Speaker: Ravi Kumar Kolla (EE12D024)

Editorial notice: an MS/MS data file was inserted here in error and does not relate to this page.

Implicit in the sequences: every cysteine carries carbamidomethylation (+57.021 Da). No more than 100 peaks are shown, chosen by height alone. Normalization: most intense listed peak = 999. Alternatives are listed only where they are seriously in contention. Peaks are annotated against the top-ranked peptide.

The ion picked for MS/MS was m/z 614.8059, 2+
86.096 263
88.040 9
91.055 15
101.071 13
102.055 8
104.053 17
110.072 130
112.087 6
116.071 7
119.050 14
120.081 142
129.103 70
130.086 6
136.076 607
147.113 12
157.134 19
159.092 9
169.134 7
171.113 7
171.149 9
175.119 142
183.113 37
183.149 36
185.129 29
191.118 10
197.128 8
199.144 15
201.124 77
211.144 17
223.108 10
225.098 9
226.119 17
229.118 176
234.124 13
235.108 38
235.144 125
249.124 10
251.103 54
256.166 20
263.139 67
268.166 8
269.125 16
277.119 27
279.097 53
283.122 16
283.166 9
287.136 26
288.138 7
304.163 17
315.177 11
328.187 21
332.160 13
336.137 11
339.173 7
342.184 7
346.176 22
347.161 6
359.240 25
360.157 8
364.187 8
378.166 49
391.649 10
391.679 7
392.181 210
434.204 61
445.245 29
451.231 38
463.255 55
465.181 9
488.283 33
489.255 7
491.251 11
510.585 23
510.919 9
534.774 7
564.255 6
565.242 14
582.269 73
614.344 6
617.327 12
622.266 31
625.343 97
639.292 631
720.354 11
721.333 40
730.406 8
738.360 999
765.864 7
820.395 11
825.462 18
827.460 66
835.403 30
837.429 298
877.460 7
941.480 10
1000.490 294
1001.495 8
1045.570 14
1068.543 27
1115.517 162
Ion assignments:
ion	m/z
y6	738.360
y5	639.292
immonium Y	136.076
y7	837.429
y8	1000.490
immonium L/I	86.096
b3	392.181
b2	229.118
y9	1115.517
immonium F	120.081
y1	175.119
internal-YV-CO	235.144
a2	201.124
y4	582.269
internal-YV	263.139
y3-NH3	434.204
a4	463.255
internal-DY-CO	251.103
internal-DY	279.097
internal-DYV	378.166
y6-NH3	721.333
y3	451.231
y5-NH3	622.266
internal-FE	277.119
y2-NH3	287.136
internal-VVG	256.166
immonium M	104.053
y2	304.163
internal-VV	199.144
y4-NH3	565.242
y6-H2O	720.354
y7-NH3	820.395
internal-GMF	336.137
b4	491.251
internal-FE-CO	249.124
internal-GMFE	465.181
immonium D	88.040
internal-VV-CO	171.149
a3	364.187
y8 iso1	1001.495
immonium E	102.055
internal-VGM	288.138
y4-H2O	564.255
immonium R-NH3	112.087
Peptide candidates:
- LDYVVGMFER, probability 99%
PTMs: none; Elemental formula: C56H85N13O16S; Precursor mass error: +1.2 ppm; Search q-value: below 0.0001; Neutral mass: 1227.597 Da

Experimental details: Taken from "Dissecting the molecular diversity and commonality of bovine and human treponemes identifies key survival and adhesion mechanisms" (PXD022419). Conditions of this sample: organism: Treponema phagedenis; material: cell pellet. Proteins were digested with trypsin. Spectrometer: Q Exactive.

We consider a collaborative online learning paradigm, wherein a group of agents connected through a social network are engaged in playing a stochastic multi-armed bandit game. Each time an agent takes an action, the corresponding reward is instantaneously observed by the agent, as well as its neighbours in the social network. We perform a regret analysis of various policies in this collaborative learning setting. A key finding of this paper is that natural extensions of widely-studied single agent learning policies to the network setting need not perform well in terms of regret. In particular, we identify a class of non-altruistic and individually consistent policies, and argue by deriving regret lower bounds that they are liable to suffer a large regret in the networked setting. We also show that the learning performance can be substantially improved if the agents exploit the structure of the network, and develop a simple learning algorithm based on dominating sets of the network. Specifically, we first consider a star network, which is a common motif in hierarchical social networks, and show analytically that the hub agent can be used as an information sink to expedite learning and improve the overall regret. We also derive network-wide regret bounds for the algorithm applied to general networks. We conduct numerical experiments on a variety of networks to corroborate our analytical results.